The Egyptian Museum
    The current museum in Tahrir Square dates from 1897, opening in 1902. In 107 halls the museum exhibits the recently unearthed mummy of the female pharaoh Hatshepsut, monumental sculptures, jewels, funerary objects and 1500 treasures from Tutankhamon’s tomb including the 24.5-lb gold mask. A new, $1-billion, museum is scheduled to open later this year that will include those treasures and more and a series of narratives. The new museum is on the Giza Plateau overlooking the pyramids.

    The Louvre
    A 12th-century fort once stood where the Louvre is today and a portion of the current structure dates from that time. Until the late 1800s it was home to the heads of state. Today it is the most visited art museum in the world, largely because of the acquisitions of the Winged Victory of Samothrace and the Mona Lisa. The Louvre provides virtual tours of its permanent collection that include a map. Mona Lisa can now visit you.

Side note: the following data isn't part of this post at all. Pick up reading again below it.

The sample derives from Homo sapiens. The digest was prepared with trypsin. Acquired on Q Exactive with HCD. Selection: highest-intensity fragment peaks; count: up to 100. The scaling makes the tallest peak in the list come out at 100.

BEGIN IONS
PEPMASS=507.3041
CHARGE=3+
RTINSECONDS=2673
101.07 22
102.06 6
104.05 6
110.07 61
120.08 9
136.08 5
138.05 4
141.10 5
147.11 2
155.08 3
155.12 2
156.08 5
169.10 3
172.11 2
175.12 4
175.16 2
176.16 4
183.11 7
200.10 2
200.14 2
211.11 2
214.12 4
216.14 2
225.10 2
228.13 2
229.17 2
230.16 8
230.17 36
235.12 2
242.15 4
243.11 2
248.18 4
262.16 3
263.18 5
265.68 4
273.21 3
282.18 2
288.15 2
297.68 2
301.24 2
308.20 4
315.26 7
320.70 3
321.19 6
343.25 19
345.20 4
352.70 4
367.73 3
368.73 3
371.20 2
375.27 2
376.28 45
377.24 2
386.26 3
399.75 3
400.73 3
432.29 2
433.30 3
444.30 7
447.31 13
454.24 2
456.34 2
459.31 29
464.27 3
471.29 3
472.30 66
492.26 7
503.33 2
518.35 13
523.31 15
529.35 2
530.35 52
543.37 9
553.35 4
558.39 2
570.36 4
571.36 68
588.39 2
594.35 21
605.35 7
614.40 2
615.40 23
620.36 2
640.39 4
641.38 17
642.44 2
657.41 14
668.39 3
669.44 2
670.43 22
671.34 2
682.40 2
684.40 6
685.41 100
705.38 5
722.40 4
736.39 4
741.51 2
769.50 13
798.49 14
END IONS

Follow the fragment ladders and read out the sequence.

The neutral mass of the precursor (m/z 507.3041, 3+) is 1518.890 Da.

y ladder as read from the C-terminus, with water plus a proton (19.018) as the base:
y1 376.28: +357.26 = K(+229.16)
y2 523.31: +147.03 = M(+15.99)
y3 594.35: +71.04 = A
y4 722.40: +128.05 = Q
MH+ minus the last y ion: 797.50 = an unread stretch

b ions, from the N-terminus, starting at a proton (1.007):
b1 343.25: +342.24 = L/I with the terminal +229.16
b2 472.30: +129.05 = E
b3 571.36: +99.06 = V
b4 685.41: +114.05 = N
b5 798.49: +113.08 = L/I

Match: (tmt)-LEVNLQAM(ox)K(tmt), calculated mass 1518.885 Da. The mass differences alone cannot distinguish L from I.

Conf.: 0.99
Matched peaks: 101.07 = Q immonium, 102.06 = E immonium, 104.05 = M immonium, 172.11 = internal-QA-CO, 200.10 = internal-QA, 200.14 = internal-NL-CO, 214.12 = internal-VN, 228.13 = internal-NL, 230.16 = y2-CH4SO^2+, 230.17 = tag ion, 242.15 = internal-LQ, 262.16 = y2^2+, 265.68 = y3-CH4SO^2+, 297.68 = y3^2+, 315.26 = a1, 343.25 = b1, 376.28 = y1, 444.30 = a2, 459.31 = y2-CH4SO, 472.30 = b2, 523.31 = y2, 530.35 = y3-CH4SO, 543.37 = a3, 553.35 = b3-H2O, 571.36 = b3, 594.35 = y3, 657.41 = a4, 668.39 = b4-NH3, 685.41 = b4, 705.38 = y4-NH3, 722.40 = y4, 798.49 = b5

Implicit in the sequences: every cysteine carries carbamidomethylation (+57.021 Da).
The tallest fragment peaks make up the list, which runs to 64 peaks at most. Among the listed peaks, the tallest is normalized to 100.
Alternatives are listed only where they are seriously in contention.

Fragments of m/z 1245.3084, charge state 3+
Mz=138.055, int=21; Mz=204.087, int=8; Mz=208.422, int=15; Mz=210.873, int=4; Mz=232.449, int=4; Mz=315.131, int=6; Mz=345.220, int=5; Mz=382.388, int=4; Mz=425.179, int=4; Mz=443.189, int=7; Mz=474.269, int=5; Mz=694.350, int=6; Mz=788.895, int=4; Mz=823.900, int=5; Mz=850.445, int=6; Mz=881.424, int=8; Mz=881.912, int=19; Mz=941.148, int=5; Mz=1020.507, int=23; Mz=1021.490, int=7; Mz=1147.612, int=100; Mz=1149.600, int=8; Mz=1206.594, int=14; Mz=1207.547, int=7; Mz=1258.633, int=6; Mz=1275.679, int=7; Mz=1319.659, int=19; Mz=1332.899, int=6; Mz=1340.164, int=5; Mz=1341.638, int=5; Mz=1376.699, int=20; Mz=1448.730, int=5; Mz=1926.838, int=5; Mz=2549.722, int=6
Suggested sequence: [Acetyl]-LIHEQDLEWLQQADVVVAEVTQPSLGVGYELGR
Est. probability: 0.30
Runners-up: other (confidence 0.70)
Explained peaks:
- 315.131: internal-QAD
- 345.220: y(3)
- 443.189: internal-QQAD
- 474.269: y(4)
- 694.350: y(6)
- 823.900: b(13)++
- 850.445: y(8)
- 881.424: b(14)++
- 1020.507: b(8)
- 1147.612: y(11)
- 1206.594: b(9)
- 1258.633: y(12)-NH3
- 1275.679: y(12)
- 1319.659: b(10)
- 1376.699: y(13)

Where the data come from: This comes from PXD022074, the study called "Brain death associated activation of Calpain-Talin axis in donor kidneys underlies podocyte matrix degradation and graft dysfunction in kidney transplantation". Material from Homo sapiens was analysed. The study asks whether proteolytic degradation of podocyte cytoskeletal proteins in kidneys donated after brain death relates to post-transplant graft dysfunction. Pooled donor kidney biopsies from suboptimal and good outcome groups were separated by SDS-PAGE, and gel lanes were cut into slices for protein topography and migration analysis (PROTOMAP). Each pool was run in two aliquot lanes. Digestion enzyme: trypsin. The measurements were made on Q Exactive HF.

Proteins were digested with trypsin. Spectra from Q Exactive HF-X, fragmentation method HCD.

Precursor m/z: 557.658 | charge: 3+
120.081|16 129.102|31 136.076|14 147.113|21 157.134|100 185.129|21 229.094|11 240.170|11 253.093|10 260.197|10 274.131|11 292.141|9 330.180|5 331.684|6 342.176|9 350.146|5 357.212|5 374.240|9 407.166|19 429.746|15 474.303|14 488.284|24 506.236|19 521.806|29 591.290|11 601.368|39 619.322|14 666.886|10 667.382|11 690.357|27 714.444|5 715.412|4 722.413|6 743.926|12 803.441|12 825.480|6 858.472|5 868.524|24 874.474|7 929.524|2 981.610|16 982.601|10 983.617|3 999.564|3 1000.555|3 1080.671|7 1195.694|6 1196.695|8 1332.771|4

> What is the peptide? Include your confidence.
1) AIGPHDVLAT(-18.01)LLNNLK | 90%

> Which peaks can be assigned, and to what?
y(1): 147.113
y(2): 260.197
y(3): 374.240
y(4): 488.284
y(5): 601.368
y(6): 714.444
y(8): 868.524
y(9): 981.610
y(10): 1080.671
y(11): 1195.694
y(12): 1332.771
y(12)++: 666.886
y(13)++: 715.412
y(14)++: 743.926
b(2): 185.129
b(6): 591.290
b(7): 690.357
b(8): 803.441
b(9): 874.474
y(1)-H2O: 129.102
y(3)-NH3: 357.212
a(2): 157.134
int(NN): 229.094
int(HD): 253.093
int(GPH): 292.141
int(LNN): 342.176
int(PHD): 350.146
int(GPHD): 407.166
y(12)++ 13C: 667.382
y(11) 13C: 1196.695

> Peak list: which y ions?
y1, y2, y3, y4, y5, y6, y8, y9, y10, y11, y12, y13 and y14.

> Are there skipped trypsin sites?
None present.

The State Hermitage Museum 
    St. Petersburg, Russia’s State Hermitage Museum began in 1764 when Catherine the Great acquired the 225 piece art collection of a Berlin merchant, Johann Gotzkowsky. It was then a private gallery for her collection adjoining the Winter Palace. Nicholas I reconstructed it and opened the imperial collection to the public (1840-52) and after the 1917 revolution the collection was owned by the state. The majority of the collection is housed in the Winter Palace, former home of the Romanovs, but the museum consists of 5 connected buildings. A virtual visit here is a must for the art and architecture.

    The Netherlands national museum, The Rijksmuseum, opened in The Hague in 1800 and relocated to Amsterdam in 1808. After several moves a specific building was constructed to house the collection and opened in 1885 to Protestant criticism of its Neo-Gothic style. This huge edifice exhibits the world’s largest collection of Dutch art. Fourteen virtual tours are offered including one in which you step inside Rembrandt’s 1642 The Night Watch.

    The Smithsonian Institute